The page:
The National Association of Registered Agents and Brokers Reform Act of 2008 (NARAB II), H.R. 5611, passed the House Capital Markets Subcommittee July 9, after adoption of a Manager's Amendment put forth by Rep. Davis Scott (D-GA). While the members praised the bipartisan reform efforts in the subcommittee hearing, the affection was seemingly short-lived as preemption concerns loom.
NARAB II, introduced by Reps. David Scott (D-GA) and Geoff Davis (R-KY) on March 13, 2008, would (1) create a National Association of Agents and Brokers (Association) to manage how states interact with member agents and brokers—whether registered or not; and (2) preempt certain state regulation of nonresident agents and brokers, even those who are not members of the Association. These measures were originally suggested in the context of the Gramm-Leach-Bliley Act of 1999 (GLBA) but were not then enacted.
Specifically, the bill would preempt certain state regulation of nonresident producers. States would be prohibited from imposing continuing education requirements on nonresident producers. Additionally, the bill would bar states from imposing licensing or registration requirements on nonresident producers doing business with an insured that has risks in multiple states when the producer is licensed in its home state and the insurance policy covers risks located in that state. The bill would also prevent states from imposing licensing or background checks on nonresident producers that are members of the Association.
Rep. Jackie Speier (D-CA) opposed the bill, claiming that it would only benefit seven states, as most other states have already signed onto the "GLBA compact." She also expressed concerns about potential unintended consequences of the bill's preemption provision.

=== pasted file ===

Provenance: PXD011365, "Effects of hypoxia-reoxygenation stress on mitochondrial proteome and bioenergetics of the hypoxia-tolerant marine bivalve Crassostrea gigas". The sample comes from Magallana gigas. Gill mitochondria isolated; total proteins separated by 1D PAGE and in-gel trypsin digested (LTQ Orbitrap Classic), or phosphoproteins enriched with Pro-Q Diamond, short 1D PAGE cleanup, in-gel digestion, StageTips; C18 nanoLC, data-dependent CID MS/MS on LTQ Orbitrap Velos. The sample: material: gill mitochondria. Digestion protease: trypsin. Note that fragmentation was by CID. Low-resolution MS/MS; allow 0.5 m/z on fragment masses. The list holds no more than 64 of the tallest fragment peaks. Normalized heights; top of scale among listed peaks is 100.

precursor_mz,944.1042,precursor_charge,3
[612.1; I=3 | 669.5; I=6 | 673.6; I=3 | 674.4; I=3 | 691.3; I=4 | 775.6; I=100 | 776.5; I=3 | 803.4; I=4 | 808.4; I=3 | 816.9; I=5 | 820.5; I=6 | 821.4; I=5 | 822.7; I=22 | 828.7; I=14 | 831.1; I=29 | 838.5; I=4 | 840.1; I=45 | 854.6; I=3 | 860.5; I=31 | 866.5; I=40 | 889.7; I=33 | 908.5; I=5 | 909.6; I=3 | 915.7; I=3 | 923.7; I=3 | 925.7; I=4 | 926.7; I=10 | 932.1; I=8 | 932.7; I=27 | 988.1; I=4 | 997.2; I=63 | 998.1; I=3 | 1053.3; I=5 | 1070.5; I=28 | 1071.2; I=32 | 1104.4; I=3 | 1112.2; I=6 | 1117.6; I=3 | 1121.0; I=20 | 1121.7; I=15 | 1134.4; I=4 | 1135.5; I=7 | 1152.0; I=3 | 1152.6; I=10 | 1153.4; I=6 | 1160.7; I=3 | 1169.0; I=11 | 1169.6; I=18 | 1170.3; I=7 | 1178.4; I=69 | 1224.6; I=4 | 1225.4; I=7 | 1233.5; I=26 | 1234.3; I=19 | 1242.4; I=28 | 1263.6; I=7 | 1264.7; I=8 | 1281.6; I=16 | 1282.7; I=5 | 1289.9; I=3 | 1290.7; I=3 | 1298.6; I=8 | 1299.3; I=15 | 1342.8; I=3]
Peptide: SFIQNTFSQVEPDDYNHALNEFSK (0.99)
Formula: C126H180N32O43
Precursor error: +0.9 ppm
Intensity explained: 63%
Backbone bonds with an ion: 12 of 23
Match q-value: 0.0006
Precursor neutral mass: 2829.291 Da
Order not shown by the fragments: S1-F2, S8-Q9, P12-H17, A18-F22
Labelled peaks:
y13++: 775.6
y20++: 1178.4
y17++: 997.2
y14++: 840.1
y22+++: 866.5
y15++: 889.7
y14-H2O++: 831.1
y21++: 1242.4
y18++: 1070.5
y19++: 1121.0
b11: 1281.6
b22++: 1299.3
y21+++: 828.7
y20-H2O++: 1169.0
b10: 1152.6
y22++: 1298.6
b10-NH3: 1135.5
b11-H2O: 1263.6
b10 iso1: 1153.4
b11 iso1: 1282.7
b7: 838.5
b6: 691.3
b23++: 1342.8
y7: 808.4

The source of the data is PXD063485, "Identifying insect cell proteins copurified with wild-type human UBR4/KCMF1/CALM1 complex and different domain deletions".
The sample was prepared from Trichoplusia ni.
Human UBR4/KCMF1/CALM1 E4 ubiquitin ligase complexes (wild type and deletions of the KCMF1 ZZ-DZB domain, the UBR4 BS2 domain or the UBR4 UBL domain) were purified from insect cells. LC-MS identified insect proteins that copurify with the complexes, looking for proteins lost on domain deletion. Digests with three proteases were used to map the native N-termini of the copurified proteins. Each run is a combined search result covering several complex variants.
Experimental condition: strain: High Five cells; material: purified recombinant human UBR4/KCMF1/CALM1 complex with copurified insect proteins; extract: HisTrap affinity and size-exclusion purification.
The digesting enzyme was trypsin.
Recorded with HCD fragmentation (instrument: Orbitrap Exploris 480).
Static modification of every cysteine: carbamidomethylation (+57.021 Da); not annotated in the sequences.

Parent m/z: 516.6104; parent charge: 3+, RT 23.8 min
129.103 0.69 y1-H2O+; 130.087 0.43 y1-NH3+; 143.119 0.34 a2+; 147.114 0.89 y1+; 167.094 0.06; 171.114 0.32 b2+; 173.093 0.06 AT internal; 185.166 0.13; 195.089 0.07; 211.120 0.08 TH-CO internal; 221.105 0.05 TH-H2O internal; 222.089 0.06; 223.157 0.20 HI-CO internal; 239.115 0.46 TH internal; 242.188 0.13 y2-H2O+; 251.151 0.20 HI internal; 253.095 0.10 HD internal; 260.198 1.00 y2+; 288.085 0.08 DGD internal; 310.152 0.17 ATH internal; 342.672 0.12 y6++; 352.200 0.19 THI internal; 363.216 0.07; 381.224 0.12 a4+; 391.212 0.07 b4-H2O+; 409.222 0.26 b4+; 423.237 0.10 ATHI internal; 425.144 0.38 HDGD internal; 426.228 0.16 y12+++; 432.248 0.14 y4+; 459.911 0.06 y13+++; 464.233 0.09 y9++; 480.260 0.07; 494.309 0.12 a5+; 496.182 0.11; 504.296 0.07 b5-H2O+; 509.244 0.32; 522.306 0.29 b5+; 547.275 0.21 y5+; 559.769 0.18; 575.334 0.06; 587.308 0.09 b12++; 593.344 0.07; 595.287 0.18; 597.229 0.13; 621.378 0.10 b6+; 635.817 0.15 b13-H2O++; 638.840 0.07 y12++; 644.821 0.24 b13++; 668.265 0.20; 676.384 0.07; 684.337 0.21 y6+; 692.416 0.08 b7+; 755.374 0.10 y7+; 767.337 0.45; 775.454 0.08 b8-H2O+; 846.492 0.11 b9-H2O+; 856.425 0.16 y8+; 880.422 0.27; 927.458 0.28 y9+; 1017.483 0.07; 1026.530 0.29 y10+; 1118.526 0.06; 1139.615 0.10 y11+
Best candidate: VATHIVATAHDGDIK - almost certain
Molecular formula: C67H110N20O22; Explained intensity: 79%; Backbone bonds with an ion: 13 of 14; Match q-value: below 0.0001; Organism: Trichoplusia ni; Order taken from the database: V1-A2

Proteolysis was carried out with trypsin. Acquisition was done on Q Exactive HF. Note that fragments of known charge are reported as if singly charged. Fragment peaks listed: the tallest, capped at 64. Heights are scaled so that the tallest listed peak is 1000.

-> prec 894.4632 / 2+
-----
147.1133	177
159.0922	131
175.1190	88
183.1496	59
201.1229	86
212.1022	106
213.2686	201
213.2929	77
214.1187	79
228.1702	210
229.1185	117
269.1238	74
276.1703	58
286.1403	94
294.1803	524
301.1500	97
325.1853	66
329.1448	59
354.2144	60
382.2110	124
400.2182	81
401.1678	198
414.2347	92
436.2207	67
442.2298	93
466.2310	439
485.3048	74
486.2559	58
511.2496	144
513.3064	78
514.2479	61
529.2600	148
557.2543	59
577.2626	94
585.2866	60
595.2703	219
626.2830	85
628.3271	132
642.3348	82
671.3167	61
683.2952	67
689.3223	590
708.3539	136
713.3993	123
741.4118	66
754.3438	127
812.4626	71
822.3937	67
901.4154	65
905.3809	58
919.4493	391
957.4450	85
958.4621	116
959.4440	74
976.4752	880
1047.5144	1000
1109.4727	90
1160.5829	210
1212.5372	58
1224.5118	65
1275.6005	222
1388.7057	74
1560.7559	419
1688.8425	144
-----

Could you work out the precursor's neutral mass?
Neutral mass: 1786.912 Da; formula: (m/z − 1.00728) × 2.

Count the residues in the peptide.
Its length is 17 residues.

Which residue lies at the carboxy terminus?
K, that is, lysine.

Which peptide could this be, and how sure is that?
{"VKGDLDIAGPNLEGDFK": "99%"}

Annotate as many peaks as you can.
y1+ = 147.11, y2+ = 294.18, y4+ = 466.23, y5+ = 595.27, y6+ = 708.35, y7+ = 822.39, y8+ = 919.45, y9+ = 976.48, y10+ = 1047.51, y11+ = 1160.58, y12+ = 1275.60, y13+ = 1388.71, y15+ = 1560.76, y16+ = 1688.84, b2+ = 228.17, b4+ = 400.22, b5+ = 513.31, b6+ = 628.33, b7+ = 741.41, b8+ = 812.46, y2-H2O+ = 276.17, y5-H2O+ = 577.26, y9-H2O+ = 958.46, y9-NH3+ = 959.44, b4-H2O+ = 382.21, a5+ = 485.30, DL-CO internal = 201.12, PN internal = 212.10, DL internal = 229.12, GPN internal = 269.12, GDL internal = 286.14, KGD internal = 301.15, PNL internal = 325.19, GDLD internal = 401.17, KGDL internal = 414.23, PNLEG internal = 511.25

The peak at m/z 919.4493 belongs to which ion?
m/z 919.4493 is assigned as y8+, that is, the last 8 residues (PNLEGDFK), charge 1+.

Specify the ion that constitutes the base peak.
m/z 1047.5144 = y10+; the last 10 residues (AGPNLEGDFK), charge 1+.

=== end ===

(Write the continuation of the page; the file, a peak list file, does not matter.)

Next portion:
Rep. Melissa Bean (D-IL) voiced her opposition to the bill by explaining that NARAB would not increase consumer choice but would likely only benefit agents. Rep. Bean may also oppose the bill because of its potential effect on her bill calling for the creation of an Optional Federal Charter (H.R. 3200). Supporters of NARAB II view the bill as a narrow means of targeted reform that works within the existing state regulatory system rather than a part of the sweeping changes proposed by Optional Federal Charter (OFC). The Manager's Amendment received broad bipartisan support and was even hailed by Rep. Jeb Hensarling (R-TX) as a move to lessen the regulatory burden. The amendment was adopted and the bill has been favorably recommended.
Rep. Scott introduced his Manager's Amendment during the July 9, 2008 Capital Markets Subcommittee markup, stating it would clarify that the bill:
- Does not govern resident agents and producers and will not interfere with a state's day-to-day oversight of agents and brokers, including consumer protection and market conduct regulation and receipt of licensing revenue—the bill addresses only marketplace entry for nonresident agents and brokers;
- Increases the size of the Association's board of directors from nine to eleven and creates a narrow majority of state insurance regulators; and
- Strengthens the NAIC's role by requiring the filing of the Association's bylaws and reports with the NAIC and directing the board to consider collaborating with the NAIC as the central clearinghouse and national database for regulatory information.
The amendment modified the statement of purpose to clarify that the Association provides a licensing reciprocity system for producers that conduct business in multiple states "without affecting the laws, rules, and regulations pertaining to resident insurance producers or appointments or producing a net loss of producer licensing revenues to States." While the original bill had language that maintained a state's right to set licensing fees and consumer protection regulation, this new language clarifies that the Association's activities will not disturb existing state regulatory mechanisms for resident producers.